Wednesday, January 8, 2014

Breaking the Ice

In awkward social settings, it's often left to some brave soul to be the one who breaks the ice.  Back when I was a middle school Stuco sponsor, I was always thankful for those one or two brave preteen boys who were the first to venture from the self-segregated boys' side of the room to the corner filled with the giggling girls. That's when the dance officially got started. (I also said it was a successful dance if no girls ended up crying in the bathroom by the end of the night. But that's a different story.)
We've needed an ice breaker around here the last few days, even without a middle school dance. A whirlpool of frigid, dense air known as a "polar vortex" descended Monday into much of the U.S., pummeling parts of the country with a dangerous cold that broke decades-old records with wind chill warnings stretching from Montana to Alabama. While we didn't break any records here, we did have -8 degrees Monday morning. That had me thinking, "Ice, ice, baby!" even if I don't remember any other words (or the tune, for that matter).

On these cold days, Randy literally broke the ice, swinging a mallet to break the surface on the cattle's water tanks. I think the cattle were as glad to see him as those middle school girls were to have those brave boys "break the ice."

When we arrived at the barn, the cattle were all standing around the water tank like those middle school girls. But, when we got out of the pickup, they scattered to the feed bunks in the adjoining lot. It didn't take long for a curious - and thirsty - cow to look longingly back at the water tank ...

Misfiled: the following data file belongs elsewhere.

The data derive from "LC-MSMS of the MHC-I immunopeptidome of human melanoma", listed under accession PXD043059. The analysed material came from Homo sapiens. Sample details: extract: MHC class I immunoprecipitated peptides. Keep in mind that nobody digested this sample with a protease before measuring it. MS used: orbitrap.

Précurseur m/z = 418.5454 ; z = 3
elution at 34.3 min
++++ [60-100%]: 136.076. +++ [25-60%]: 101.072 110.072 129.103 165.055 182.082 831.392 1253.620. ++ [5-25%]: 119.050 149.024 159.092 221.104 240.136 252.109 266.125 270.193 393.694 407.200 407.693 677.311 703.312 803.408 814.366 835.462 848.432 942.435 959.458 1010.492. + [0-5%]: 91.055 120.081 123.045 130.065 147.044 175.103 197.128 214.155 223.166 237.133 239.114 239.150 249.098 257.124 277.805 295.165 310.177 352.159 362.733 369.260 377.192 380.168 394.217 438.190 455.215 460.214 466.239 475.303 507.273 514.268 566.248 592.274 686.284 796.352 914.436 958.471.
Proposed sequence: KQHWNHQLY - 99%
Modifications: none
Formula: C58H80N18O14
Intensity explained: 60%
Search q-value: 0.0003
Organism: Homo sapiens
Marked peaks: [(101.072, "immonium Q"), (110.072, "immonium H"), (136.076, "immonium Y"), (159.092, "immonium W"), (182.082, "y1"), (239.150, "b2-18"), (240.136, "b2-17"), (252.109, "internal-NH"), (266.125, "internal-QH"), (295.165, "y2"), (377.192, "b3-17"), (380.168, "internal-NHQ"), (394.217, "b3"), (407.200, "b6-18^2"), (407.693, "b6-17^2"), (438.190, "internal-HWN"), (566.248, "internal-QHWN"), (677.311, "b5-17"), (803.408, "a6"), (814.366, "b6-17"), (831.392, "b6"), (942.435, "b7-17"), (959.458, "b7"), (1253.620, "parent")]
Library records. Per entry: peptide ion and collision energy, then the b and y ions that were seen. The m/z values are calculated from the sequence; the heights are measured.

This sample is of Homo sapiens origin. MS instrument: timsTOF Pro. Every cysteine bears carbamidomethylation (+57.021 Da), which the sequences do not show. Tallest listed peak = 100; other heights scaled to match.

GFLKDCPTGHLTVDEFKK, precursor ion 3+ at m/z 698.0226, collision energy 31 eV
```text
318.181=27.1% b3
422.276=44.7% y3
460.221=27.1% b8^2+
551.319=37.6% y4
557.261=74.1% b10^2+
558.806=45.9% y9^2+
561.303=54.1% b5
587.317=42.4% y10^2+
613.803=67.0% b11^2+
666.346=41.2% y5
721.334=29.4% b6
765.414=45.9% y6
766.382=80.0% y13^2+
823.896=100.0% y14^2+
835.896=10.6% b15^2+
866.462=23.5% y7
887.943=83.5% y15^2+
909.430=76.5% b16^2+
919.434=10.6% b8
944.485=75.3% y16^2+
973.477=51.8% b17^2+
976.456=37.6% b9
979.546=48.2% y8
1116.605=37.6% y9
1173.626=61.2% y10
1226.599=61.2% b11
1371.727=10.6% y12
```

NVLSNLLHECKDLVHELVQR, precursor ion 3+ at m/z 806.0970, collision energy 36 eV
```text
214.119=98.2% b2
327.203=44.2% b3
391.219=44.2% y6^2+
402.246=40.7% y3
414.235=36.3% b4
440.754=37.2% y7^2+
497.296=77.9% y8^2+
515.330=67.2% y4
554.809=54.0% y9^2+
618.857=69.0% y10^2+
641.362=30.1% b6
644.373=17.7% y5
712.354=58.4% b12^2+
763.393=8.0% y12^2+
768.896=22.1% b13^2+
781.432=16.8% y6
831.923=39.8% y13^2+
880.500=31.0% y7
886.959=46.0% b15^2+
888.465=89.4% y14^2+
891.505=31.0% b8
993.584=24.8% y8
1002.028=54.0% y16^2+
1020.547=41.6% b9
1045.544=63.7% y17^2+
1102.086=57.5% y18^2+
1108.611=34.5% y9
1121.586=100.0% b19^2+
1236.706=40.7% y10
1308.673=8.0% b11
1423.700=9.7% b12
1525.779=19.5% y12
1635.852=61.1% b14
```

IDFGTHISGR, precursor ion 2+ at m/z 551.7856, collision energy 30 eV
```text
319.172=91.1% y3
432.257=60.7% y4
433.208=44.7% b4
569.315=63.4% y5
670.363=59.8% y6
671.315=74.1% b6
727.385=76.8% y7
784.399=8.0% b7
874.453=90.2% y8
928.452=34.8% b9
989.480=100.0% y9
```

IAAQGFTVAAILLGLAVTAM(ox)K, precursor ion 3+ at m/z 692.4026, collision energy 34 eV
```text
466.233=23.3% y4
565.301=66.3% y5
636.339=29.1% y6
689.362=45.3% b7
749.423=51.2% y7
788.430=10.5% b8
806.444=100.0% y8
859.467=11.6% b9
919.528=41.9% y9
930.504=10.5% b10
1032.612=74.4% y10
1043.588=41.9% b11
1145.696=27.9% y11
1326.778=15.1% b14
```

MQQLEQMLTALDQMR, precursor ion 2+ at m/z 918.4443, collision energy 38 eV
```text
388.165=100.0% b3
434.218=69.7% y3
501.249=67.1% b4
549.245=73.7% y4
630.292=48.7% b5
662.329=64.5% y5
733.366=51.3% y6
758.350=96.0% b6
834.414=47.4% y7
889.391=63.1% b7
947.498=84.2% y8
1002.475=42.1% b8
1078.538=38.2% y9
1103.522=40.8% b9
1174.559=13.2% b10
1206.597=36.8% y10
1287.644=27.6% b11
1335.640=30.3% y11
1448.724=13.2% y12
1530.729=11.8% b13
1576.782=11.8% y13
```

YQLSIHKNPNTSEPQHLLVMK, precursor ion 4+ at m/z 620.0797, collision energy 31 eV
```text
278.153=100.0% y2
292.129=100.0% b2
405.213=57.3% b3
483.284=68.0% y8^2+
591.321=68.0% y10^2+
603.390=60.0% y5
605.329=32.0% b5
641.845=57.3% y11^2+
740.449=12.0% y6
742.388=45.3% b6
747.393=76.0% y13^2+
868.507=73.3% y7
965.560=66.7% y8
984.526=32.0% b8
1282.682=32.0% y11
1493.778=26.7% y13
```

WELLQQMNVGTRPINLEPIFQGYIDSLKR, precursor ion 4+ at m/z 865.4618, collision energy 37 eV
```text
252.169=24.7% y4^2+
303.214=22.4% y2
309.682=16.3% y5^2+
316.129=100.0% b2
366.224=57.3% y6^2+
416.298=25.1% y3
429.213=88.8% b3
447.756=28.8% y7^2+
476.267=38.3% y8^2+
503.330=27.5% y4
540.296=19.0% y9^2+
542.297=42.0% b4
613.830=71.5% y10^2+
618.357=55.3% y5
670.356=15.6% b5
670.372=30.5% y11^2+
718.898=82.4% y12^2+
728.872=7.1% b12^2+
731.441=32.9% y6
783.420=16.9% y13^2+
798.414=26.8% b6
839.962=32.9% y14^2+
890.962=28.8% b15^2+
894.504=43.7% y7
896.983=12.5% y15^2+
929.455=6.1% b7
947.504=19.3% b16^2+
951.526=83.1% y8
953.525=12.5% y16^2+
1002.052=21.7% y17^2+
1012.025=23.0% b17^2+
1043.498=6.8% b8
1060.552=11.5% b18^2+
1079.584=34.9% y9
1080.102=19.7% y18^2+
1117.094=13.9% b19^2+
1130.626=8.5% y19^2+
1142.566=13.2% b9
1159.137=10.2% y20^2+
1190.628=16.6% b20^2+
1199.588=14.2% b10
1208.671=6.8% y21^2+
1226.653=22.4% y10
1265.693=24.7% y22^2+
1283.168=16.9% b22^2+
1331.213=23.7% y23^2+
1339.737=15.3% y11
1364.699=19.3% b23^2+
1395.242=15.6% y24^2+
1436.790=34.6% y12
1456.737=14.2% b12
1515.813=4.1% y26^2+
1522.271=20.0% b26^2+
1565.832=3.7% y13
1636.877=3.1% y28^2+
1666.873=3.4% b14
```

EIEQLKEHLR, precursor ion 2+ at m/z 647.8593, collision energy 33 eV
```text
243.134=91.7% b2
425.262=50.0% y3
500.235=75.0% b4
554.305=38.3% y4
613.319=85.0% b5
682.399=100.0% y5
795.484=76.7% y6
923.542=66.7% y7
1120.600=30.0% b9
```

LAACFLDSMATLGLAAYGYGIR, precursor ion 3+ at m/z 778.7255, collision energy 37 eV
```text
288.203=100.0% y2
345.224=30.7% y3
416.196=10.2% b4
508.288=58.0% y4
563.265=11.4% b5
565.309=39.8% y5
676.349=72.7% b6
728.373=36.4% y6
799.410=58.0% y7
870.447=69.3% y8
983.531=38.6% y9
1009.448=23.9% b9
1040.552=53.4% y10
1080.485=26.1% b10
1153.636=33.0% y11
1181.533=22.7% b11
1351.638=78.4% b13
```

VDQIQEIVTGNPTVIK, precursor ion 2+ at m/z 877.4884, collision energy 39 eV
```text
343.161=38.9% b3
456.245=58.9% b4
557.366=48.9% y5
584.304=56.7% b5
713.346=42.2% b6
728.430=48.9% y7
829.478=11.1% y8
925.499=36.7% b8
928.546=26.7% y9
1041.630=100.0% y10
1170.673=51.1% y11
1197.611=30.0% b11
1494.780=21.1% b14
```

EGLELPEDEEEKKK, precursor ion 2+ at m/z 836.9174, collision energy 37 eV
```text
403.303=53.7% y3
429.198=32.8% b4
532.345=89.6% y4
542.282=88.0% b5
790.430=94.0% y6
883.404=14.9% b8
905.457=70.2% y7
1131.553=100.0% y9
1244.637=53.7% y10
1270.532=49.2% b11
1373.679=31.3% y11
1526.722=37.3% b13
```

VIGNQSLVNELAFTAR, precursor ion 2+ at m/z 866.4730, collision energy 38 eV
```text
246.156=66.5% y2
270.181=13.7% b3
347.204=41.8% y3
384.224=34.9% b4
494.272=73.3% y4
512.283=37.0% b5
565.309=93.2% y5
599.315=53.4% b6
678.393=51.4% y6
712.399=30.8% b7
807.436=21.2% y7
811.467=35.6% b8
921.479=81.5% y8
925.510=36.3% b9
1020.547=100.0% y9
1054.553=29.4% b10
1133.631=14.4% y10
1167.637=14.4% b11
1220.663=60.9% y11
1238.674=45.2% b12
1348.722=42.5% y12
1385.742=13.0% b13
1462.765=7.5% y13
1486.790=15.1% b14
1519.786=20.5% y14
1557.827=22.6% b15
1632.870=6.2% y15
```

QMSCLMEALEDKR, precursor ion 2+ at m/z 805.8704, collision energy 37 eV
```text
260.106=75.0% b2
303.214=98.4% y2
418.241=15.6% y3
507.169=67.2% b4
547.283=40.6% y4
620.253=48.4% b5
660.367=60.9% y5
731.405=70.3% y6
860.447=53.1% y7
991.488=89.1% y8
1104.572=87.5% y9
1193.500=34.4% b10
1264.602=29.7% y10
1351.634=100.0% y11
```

... and come back for a long swig of water from the now-available water.
Breaking the ice is just one task that has to happen to care for cattle during inclement weather. The guys spread some hay around the feed bunks to give the cattle a dry place to lay down. During the winter, we try to have cattle in pastures and other locations with a north windbreak (like that pictured below). It gives them a little protection when the north wind is howling.
Randy & Jake also make sure the cattle have plenty of feed before snow or subzero temperatures hit.
If you look closely, you can see the cow's breath in the cold air.
I know people were digging in the closet for their warmest coats and long underwear. It's good the cattle have already "put on" their winter coats.We are thankful that we weren't calving during these past few days. We'll put in our "order" for a little warmer weather as we move toward the end of January and the first of February - the time when our bovine maternity ward is expected to have a pick up in business.

No comments:

Post a Comment